Pertussis or whooping cough is a severe bacterial infection characterised by symptoms which mimic the common cold. What is different about whooping cough’s symptoms is the prolonged coughing events which accompany it – with the patient typically gasping due to the severity. Pertussis or whooping cough may be prevented with vaccination, though it may be treated with antibiotics.
Pertussis (whooping cough) Drugs
Pertussis (whooping cough) Symptoms
Symptoms of whooping cough depend on the age of the patient and the severity which the patient finds themselves. Notwithstanding this, there are numerous hallmark symptoms that have come to typify this condition, such as:
- Fits of coughing
- Runny nose
- Low-grade fever
By far the most common and characteristic symptom of whooping cough is uncontrollable fits of coughing. This leads to the typical ‘whooping’ or gasping sound as the patient struggles to find breath. Also accompanying the coughing are flu-like symptoms, such as runny nose, low-grade fever and bodily discomfort. Bouts of coughing may be triggered by yawning, laughing or eating, amongst other triggers.
Pertussis (whooping cough) Causes
Pertussis/whooping cough is caused by a bacterial infection. The cause may be determined by a serological sample of a nasopharyngeal swab. The direct cause of the infection is through two means:
- Unvaccinated children
- Presence of Bordetella pertussis
- Airborne Droplets
B. pertussis is the bacterial organism that causes pertussis or whooping cough. This is a bacteria that affects approximately 16 million people per year, chiefly targeting those children who are unvaccinated against the infection. The bacteria is spread through close contact with infected people, particularly through the spread of respiratory droplets.
Pertussis (whooping cough) Diagnosis
Whooping cough is diagnosed through multiple means, many of which can be found listed and described below. These diagnostic options include, but are not limited to:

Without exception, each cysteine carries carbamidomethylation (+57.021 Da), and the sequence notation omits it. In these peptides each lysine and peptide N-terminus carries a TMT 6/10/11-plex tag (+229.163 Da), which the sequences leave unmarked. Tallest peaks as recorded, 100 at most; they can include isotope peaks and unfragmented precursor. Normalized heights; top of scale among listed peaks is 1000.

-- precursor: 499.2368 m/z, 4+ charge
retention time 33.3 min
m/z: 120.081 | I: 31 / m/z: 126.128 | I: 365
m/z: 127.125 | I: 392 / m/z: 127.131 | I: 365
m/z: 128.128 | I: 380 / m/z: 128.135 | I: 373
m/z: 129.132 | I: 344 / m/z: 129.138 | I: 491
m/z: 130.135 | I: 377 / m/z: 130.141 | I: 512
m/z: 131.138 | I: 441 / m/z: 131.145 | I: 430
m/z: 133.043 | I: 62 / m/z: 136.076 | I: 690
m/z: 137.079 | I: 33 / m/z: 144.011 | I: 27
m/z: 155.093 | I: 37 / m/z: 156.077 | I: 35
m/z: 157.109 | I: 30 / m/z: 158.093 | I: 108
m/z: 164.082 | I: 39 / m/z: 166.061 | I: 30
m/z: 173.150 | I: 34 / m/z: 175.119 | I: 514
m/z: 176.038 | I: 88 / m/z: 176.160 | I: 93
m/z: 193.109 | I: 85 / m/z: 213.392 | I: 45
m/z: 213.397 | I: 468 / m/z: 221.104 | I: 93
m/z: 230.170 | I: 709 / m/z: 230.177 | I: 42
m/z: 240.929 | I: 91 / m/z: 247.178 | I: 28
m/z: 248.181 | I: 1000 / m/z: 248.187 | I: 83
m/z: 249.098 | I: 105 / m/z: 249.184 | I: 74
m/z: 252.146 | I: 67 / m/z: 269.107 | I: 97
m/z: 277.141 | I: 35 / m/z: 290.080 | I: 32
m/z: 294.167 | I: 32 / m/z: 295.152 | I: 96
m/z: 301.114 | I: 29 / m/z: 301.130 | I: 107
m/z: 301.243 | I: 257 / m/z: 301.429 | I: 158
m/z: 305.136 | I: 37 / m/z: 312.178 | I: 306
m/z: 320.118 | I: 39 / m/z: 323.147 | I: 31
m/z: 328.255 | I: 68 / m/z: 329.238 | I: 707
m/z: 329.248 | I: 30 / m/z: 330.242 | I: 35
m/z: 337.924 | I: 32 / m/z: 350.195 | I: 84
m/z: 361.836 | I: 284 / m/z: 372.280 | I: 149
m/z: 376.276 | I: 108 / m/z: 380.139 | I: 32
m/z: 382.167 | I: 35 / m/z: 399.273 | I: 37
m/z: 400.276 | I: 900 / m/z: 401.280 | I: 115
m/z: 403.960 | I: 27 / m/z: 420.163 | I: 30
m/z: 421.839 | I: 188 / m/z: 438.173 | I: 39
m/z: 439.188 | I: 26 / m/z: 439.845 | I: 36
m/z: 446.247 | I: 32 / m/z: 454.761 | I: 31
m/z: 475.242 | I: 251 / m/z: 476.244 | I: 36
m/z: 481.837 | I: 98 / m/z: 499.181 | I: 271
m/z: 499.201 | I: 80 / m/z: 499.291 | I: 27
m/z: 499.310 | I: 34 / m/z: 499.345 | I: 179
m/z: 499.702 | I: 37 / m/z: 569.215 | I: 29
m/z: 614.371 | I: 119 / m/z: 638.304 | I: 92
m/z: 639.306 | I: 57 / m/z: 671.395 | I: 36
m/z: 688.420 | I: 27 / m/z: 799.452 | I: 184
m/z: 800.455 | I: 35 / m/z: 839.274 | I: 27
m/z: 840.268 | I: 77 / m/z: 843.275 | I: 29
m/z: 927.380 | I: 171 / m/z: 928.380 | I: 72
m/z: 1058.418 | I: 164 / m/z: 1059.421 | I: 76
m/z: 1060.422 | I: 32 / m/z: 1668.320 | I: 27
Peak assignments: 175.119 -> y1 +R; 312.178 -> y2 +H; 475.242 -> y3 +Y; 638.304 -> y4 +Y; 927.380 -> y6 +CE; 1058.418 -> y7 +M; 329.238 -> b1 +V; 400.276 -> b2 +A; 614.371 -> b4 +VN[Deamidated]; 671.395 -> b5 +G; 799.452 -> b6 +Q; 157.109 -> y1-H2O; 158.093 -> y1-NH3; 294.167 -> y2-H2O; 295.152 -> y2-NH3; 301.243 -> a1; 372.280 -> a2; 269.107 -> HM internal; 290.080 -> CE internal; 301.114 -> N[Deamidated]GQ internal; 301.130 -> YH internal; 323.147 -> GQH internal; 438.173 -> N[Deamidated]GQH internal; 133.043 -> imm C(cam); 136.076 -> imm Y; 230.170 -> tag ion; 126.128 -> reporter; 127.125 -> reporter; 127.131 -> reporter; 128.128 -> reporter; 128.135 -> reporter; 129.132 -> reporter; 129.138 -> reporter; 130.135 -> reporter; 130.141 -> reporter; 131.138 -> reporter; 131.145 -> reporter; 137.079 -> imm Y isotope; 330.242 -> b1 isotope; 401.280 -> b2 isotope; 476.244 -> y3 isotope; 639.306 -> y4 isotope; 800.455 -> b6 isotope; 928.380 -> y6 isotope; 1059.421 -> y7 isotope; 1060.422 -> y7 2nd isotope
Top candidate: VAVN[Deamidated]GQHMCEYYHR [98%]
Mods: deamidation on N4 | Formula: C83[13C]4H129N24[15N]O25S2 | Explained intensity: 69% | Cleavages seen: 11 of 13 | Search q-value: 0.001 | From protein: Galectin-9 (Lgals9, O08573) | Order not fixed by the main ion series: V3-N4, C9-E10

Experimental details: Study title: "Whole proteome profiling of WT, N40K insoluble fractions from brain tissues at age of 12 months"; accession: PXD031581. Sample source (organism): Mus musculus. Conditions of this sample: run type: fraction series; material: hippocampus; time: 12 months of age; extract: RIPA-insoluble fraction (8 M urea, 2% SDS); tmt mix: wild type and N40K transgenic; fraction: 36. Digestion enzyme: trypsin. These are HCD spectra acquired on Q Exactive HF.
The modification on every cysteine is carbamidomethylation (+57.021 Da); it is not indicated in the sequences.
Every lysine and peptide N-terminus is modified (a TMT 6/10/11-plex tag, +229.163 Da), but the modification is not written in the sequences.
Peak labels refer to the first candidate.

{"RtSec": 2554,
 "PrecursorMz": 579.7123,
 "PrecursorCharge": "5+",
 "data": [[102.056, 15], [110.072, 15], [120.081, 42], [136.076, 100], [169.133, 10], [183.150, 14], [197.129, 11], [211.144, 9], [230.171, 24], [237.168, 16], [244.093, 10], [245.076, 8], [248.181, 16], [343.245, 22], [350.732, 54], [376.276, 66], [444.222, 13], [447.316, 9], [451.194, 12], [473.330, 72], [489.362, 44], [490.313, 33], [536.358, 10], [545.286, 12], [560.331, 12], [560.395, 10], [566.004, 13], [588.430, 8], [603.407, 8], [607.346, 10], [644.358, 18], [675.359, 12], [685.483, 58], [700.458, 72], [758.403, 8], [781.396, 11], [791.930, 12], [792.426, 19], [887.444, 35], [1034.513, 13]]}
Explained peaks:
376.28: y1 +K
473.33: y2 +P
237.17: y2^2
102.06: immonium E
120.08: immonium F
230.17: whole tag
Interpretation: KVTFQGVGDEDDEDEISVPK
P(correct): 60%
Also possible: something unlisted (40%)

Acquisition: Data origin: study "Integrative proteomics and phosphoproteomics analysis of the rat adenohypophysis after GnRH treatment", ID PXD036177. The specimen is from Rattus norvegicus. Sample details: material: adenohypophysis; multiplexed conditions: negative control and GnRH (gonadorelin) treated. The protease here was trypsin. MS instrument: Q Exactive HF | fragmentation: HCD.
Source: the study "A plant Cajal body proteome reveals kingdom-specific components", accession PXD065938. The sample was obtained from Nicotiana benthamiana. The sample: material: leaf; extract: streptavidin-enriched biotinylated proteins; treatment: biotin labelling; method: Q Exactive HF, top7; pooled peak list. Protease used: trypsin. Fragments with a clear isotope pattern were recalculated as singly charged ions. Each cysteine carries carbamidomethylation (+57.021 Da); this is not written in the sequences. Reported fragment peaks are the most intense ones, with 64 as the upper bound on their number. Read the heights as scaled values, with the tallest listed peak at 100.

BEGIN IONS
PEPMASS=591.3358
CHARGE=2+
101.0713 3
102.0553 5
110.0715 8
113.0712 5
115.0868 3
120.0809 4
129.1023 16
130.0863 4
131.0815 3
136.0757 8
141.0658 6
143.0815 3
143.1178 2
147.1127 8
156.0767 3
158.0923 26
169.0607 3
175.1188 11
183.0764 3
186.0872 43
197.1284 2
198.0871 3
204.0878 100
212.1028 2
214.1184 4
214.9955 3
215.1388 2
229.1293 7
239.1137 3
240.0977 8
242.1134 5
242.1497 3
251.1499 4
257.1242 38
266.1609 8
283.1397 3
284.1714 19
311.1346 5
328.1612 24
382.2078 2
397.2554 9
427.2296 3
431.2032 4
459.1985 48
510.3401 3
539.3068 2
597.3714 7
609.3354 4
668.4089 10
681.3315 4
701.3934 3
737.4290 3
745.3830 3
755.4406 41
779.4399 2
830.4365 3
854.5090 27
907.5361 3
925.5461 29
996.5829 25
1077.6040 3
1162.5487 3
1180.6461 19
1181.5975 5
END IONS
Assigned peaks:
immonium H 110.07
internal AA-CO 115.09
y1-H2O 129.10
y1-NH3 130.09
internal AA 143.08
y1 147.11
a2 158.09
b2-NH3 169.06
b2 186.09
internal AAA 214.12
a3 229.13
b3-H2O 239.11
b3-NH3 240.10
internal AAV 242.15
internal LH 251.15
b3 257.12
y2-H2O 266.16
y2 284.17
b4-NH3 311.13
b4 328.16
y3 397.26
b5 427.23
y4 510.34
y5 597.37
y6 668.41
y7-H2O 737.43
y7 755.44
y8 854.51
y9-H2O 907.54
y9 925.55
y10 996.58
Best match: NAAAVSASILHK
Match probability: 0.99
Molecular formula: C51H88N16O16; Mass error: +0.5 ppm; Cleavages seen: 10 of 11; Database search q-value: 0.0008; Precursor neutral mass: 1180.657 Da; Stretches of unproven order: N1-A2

- Presence of ‘whooping’ sound
- Prolonged fits of seizure
- Complete blood count
Patients suspected of having whooping cough will exhibit a whooping-type sound. This is a high-pitched gasp which is produced when much of the available air is extracted from the lungs. The patient, or their parents, may also describe prolonged fits of seizure along with flu-like symptoms. A doctor may order a complete blood count and sample in order to determine the causative organism and the body’s reaction to it.
Pertussis (whooping cough) Treatment
Patients with whooping cough should contact their doctor immediately, as effective treatment and management options are available. The infection is also highly contagious for other people. Treatment options include:
- Antibiotic use
- Maintenance Therapy
First-line prevention of whooping cough is with vaccination, which should be administered to every child. Children are, by far, the largest contingent who contract pertussis, and also the same group liable for complications. Antibiotics – such as erythromycin – may be used, which are usually taken for up to two weeks. Maintenance therapy, such as treating common cold-type symptoms, is also used in treatment in order to make the patient more comfortable.